The Lit Maven

Posts Tagged ‘Books

Everybody loves a pristine textbook – the fresh, straight-off-the-printing-press smell, the pages that are so sharp you are in danger of slicing into a finger while studying for that early morning exam, the pictures devoid of etchings donated by students long ago (you know, the moustaches, airplanes flying over a civil war battlefield). But, at what cost? Textbooks are among the highest priced titles in the publishing industry. In an About.com article, “Most.Expensive.Textbook.Ever” by Jackie Burrell, college students have reported science textbooks that sell for $190, $225 and even (gulp!) $3000. In 2008, College Trends reported that U.S. students pay $3.5 billion for their textbooks. An average student could shell out $1000 or more per school year. The NY Times editorial, “That Book Costs How Much?” highlights the new (and, as yet, not very popular) trend of some colleges to have students pay a nominal fee to access their textbooks online. With the increasing popularity of digital book readers (Kindle, Nook, etc.), more and more textbooks are available in e-form. But, beware: just because the popular fiction titles are cheaper in digital form, doesn’t mean that a textbook will be. The title, Textbook of Clinical Trials by David Machin (2007), is available in e-book form for $421. The same title is $216 in Kindle format, BUT it is the 2004 edition. You have to be very careful when purchasing to get the right edition. Consider buying a used textbook. Book distributors, like Amazon, have a dedicated section for buying. You can search by ISBN, title or author and receive discounts off used books. There is a drawback to this method, however. My daughter is taking a summer class at a local community college to fulfill a liberal arts requirement. Four days before the class she mentioned that she didn’t know which textbook she needed and was “starting to panic, Mom!!” Her father checked the college’s website and – would you believe?? – the course number was listed on the website, along with a description and a list of required and recommended textbooks. Although I found the book for $1.99 on Amazon, I didn’t want to pay $17.99 for expedited shipping (did I mention it was July 4th weekend, too?), so we ordered the book through the college’s bookstore. We had the option of purchasing used or new. We chose used. Within three hours, I received an email from the bookstore saying that the used edition was ready to be picked up. Easy, easy! Yes, this should have been done a week or two before, but, as much as we all want our children to be responsible and independent, they are still first and foremost procrastinators. What happens when the semester ends? Most colleges allow students to sell back their textbooks for a percentage off what they paid – like automobile depreciation. The student dispenses with the book for cold, hard cash. This is handy in that your child doesn’t have to lug his books home along with the stereo, television and mounds of clothes at the end of the school year. Or, you can sell it through a distributor. My favorite is Alibris, but Amazon features a Textbook Buyback option as does Barnes & Noble. Be aware, though, of yet another problem with textbooks: they are updated so quickly (especially in the sciences) that the $190 biochemistry text that you bought in August may be replaced by another edition. Your book is now worth a mere fraction of what you paid for it. Some editorialists believe that these upgrades are not done to improve the quality of the text, but to keep prices up and revenue streaming into the publishing houses. How can you help your college-age student? Do your homework. Search out deals for buying and selling and the school year will be a bit cheaper for you.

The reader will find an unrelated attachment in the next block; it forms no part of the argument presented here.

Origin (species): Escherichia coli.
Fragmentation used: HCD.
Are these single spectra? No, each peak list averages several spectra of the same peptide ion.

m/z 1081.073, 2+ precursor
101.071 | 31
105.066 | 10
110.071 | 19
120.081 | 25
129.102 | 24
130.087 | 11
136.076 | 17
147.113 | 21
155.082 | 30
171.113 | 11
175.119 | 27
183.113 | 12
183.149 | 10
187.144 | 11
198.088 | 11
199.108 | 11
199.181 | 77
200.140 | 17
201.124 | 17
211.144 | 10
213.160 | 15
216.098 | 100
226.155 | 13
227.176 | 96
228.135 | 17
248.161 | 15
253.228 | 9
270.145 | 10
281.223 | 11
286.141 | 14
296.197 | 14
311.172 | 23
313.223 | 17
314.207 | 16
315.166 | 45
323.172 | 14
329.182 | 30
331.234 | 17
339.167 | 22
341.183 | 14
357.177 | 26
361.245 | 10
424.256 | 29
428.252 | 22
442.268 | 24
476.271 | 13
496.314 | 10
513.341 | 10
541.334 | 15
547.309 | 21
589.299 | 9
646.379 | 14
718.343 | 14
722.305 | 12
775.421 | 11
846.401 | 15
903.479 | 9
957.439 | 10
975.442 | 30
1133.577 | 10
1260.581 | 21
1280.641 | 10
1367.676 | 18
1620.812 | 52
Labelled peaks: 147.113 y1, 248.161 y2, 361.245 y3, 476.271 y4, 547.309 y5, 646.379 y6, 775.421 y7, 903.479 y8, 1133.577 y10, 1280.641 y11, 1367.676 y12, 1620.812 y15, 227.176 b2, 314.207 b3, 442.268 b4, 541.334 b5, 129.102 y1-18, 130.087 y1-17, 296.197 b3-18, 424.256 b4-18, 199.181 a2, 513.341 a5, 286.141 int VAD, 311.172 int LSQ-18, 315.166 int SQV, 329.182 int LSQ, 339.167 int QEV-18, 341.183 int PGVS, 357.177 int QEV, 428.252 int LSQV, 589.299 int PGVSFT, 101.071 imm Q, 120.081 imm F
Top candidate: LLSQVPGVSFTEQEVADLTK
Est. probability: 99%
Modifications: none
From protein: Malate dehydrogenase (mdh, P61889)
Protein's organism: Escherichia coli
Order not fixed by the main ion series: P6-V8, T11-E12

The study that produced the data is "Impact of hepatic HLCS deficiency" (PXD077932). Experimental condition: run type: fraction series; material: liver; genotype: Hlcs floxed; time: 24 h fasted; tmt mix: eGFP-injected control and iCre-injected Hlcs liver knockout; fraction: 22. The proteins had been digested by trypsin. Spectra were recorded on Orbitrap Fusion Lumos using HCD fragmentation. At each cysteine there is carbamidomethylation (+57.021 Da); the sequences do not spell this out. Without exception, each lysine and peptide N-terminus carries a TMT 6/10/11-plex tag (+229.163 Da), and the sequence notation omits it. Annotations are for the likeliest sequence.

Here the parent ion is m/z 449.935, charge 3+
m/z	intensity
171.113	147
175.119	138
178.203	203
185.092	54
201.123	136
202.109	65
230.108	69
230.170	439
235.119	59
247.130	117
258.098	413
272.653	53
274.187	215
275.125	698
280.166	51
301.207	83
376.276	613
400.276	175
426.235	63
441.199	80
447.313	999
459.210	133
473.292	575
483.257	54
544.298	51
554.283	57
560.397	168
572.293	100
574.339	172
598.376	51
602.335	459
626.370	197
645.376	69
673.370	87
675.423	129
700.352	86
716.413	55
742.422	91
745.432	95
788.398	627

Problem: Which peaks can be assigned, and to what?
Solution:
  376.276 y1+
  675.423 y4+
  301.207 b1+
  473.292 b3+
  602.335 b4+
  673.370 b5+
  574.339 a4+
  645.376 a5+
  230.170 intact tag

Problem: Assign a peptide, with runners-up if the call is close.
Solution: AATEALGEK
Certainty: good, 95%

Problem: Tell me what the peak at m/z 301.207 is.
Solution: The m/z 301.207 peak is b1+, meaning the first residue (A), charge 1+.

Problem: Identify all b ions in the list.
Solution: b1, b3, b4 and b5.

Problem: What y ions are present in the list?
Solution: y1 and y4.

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Technology has opened up a lot of new ways to read.  Since Amazon’s Kindle exploded on the market in 2007, the art (or science?) of reading has changed.  The debate continues, though:  Do I digitally read or do I read the old-fashioned way?  Will I miss that comforting feeling of physically holding a book in my hands, the feel of turning the pages, the joy of seeing a much-loved book on my shelves?  Will books “go away” all together, leaving heaps of Kindles and Nooks behind? Will libraries disappear only to re-emerge in the Virtual Universe?  In various industries, the pharmaceutical industry for one, they all but have.  I love my Kindle.  I love the portability (yes, I take a good dozen books with me on vacation), the contrast (able to read the device outside at high noon as well as in very low light), the convenience (WhisperNet, I love you!).  Not only has the digital book industry grown over the past few years, but so has the audiobook industry.  Statistics don’t lie – people are listening to their favorite books now.  Sales of audiobooks and audiobook downloads are up 17% in 2008 and 21% in 2009.  For nine years, I drove 45 minutes to work each day each way and began my love affair with the art of listening to books then.  Starting with audiocassettes about five years ago, I switched to CD’s when the technology changed.   And now?  MP3 downloads — the convenience, the storage on a small device, less clutter, better quality.  Audiobooks allow me to return to a time when Mom read to me.  There is a caveat, however. They must be well narrated.  Most authors are not very good at reading their own books.  Lisa Genova of Still Alice is monotone.  The anger and pain of the family watching their matriarch slide into Alzheimer’s are delivered in a drab delivery.  Better to read this one in book or in digital book form.  An exception is Paul Auster.  The Book of Illusions is a good narration by an author — moody, dark, well-toned — a nice listen.  Would Charles Dickens have narrated his own books?  Not sure, but to have missed the rich tones and facets of so many entertaining characters of Our Mutual Friend narrated by David Timson would be criminal.  British actor Jim Dale has been listed in the Guiness Book of World Records for voicing the most characters in an audiobook ever.  Throughout the Harry Potter audio series, he gives life to over 200 characters — each one unique.  Genius!  Recently, I became acquainted with Audie-award winner, Kathryn Kellgren‘s narratives.  Try out Austenland or the Bloody Jack series — pure paradise for the ears!  There are many companies that offer audiobooks for rent and for sale.  Some like Amazon’s partner, Audible.com, have only downloads for sale.  Others, like The AudioStore.com and Just Audiobooks.com offer CD rentals as well as downloads.  Can’t part with your cassette or CD players?  It’s difficult to find new copies of audiobooks on cassettes (and getting to be more difficult on CDs), but you can find used items on Albris, Amazon or Barnes and Noble.  What are the costs?  Competitive.  Most audiobook dealers have memberships via monthly or annual fees.  These fees will cost roughly $7.49 (for newcomers) to $14.95. If you buy annual memberships, each book credit will cost $12.50 or under.  There are membership perks as well.  I downloaded a wonderfully narrated, excellent quality rendition of A Christmas Carol read by Tim Curry as a gift from Audible.com.  Just recently, I received an email offer to buy three audiobooks for two credits.  All of the audiobook dealers I checked will allow you to download samples before  you buy.  I also recommend reading customer reviews. Customers seem to comment more honestly on vocal nuances and download quality much better than professional reviewers.  Your public library may have downloads for free as well – so check it out!  Warning: watch out for a site called freeaudiobooks.com.  The last time a book was added to its collection was February, 2008.  They also hawk an MP3 book reader called Archos with 1000 books already loaded and is the size of a small truck.  Why would I want that when I have a Zune and the Audible.com Reader on my iPhone?  Not only that, the books are not really free.  Check other sites for free downloads as well – you can get classics, but the quality may be poor.  For more information about the audiobook industry, check out the APA (The Audiobook Publishing Association) that sponsors the Audies each year – awards for the best audiobooks of the year.  Enjoy reading with your ears!